On the first night of Rosh Hashana, after the services, Rabbi Shneur
Zalman broke his custom not to speak to anyone. He, asked: "Where is
Devorah Leah?" When she appeared, he began to wish her the customary
blessing to "be inscribed in a happy year." But she interrupted him
immediately, and wished him, instead, to "be inscribed in a happy year."

After Rosh Hashana ended, Rabbi Shneur Zalman called  Devorah Leah and
her husband Rabbi Shalom Shachna into his room. What was spoken there is
not known, but Rabbi Shachna was heard saying: "What is to happen to the

The following day Devorah Leah passed away. Rabbi Shneur Zalman took
personal charge of her young son's upbringing.

The next years saw an intensification of intolerance in certain
communities towards the Chasidic approach. The extent of Rabbi Shneur
Zalman's suffering became apparent on Shavuot, the anniversary of the
Baal Shem Tov's passing. He was immersed in a state of profound soulful
reverie. It was an awesome sight. Suddenly, Rabbi Shneur Zalman stood up
and exclaimed: "Zaida (Grandfather)! (referring to the Baal Shem Tov.)
Invoke Divine mercy upon me, upon all your disciples and followers, upon
the survival of your teachings! Our Heavenly Father, have mercy upon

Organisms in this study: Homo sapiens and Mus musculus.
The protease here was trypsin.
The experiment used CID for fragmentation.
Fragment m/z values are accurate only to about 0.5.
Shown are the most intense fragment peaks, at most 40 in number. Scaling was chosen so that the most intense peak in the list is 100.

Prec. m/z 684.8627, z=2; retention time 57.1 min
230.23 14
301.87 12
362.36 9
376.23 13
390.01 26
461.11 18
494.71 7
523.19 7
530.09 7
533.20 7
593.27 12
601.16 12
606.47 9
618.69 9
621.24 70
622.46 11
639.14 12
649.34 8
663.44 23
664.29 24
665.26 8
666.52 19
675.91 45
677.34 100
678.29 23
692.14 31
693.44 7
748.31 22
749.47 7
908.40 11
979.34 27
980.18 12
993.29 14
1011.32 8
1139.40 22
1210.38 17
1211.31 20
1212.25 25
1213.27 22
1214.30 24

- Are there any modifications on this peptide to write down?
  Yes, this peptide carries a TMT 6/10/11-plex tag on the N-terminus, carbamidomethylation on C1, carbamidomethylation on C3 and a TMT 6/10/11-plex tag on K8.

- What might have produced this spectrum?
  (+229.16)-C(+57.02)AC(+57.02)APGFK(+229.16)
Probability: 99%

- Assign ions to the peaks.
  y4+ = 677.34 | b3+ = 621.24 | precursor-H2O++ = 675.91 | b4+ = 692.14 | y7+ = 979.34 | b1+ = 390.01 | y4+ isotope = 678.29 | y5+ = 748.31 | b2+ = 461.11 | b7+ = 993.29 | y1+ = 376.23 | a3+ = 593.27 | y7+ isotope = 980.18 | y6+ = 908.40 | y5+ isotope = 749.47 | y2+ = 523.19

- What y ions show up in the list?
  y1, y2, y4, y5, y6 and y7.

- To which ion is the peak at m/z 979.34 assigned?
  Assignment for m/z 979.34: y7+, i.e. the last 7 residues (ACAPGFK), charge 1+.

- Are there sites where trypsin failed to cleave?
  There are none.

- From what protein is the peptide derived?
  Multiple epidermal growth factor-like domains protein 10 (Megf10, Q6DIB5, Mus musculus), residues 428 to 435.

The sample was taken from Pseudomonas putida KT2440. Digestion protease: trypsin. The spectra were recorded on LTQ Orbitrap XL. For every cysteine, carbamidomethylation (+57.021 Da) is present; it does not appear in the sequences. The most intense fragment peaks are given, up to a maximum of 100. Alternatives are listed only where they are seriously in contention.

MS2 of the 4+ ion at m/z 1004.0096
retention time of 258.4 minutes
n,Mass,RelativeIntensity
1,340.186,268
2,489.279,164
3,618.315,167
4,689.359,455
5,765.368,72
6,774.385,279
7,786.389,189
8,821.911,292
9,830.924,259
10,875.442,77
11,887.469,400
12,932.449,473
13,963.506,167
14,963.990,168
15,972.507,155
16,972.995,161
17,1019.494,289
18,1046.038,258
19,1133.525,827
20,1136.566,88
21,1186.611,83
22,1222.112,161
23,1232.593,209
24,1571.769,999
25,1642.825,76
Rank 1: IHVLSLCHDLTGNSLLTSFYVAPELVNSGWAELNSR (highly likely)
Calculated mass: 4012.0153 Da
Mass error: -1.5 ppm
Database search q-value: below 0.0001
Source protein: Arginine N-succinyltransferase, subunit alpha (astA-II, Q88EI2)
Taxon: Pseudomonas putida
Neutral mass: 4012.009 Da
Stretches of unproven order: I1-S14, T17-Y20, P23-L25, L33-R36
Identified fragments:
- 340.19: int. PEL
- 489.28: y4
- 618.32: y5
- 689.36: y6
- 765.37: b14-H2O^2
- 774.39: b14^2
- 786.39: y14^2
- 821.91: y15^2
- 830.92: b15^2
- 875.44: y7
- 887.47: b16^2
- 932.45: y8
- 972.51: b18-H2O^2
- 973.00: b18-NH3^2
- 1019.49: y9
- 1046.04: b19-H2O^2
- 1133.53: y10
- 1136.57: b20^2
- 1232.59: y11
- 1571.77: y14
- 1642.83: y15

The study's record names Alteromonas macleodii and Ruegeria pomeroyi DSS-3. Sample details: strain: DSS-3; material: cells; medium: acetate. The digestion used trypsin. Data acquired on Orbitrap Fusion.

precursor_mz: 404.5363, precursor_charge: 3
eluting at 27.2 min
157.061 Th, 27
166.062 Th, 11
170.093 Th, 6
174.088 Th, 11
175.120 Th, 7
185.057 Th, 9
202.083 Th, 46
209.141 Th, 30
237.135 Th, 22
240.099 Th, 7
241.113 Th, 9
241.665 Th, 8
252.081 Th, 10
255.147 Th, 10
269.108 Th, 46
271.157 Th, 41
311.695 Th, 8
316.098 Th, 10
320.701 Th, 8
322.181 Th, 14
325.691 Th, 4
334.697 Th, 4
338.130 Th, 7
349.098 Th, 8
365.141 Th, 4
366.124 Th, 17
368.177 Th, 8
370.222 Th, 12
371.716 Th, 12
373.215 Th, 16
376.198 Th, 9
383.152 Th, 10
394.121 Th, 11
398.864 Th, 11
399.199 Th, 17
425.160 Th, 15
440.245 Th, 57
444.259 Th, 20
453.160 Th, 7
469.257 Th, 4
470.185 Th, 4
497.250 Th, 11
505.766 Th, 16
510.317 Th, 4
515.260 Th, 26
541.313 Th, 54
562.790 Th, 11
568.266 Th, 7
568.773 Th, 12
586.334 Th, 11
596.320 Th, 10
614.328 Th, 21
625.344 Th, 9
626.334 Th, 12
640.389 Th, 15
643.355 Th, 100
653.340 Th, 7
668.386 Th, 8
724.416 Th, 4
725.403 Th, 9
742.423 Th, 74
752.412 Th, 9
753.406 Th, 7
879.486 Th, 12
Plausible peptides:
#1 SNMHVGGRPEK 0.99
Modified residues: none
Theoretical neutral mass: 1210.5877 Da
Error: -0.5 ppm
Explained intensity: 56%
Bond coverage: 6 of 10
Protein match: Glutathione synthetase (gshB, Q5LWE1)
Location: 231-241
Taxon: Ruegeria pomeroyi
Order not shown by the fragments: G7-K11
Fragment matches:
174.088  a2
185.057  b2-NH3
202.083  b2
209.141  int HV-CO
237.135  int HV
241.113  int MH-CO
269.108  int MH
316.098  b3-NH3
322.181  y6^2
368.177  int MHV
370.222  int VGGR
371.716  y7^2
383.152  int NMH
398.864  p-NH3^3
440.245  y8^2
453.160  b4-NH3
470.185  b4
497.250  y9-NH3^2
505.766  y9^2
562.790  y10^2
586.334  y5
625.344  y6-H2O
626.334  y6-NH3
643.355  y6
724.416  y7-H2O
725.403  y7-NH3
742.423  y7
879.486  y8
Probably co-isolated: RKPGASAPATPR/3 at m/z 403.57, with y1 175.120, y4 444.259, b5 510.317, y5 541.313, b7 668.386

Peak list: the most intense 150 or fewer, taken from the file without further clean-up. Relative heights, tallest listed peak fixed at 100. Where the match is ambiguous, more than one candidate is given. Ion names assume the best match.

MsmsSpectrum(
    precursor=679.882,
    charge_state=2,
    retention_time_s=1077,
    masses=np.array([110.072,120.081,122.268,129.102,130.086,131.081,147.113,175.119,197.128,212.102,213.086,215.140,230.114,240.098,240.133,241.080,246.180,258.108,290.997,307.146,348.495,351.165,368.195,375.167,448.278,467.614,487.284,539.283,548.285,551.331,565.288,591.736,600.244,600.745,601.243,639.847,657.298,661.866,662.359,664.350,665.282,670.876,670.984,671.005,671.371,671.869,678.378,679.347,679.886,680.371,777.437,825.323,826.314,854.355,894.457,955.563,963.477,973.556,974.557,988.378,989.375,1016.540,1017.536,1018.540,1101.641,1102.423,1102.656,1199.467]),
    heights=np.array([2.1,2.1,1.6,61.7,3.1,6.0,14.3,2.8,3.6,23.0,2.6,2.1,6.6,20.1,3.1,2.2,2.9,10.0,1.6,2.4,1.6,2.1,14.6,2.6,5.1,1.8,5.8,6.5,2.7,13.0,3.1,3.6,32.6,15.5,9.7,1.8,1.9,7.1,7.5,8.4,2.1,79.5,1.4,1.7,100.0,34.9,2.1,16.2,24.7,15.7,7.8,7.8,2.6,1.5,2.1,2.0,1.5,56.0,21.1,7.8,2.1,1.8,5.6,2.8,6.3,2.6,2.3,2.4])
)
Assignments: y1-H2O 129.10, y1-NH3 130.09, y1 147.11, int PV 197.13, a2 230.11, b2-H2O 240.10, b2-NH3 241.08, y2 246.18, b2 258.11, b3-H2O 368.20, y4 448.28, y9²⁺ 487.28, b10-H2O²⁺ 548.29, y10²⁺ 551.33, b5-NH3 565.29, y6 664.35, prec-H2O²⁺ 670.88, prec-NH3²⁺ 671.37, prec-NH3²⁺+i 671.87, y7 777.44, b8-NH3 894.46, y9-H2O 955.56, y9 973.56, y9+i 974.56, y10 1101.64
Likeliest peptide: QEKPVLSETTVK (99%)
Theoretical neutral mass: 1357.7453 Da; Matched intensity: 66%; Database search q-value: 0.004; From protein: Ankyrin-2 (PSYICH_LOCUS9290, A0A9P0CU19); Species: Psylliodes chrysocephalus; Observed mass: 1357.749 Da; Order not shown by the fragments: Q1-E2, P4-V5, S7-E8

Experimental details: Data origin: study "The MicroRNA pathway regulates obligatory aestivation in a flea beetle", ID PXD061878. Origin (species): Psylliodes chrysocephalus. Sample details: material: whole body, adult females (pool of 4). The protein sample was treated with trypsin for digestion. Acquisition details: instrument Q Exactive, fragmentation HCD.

us!" Then, Rabbi Shneur Zalman fainted.

Turmoil broke loose. In the midst of the commotion, little Menachem
Mendel, the orphaned son of Devorah Leah, came running into the room.
Seeing his grandfather lying on the floor, he cried: "Zaida! Zaida!"
Rabbi Shneur Zalman opened his eyes. "Zaida, take hold of my hand and
get up!" the child kept saying. Reaching for the little hand, Rabbi
Shneur Zalman stood up and said, "This one will comfort us!"

                              From the book, Shneur Zalman of Liadi

                            MOSHIACH MATTERS
We must look at every moment that we still remain in exile not as a
moment of exile but rather as a preparation for the Redemption. With
this perspective in mind, we can much more easily confront and overcome
the difficulties of exile and complete our mission.

                    (The Lubavitcher Rebbe, 10 Shevat, 5714 - 1954)

                END OF TEXT - L'CHAIM 756 - Terumah 5763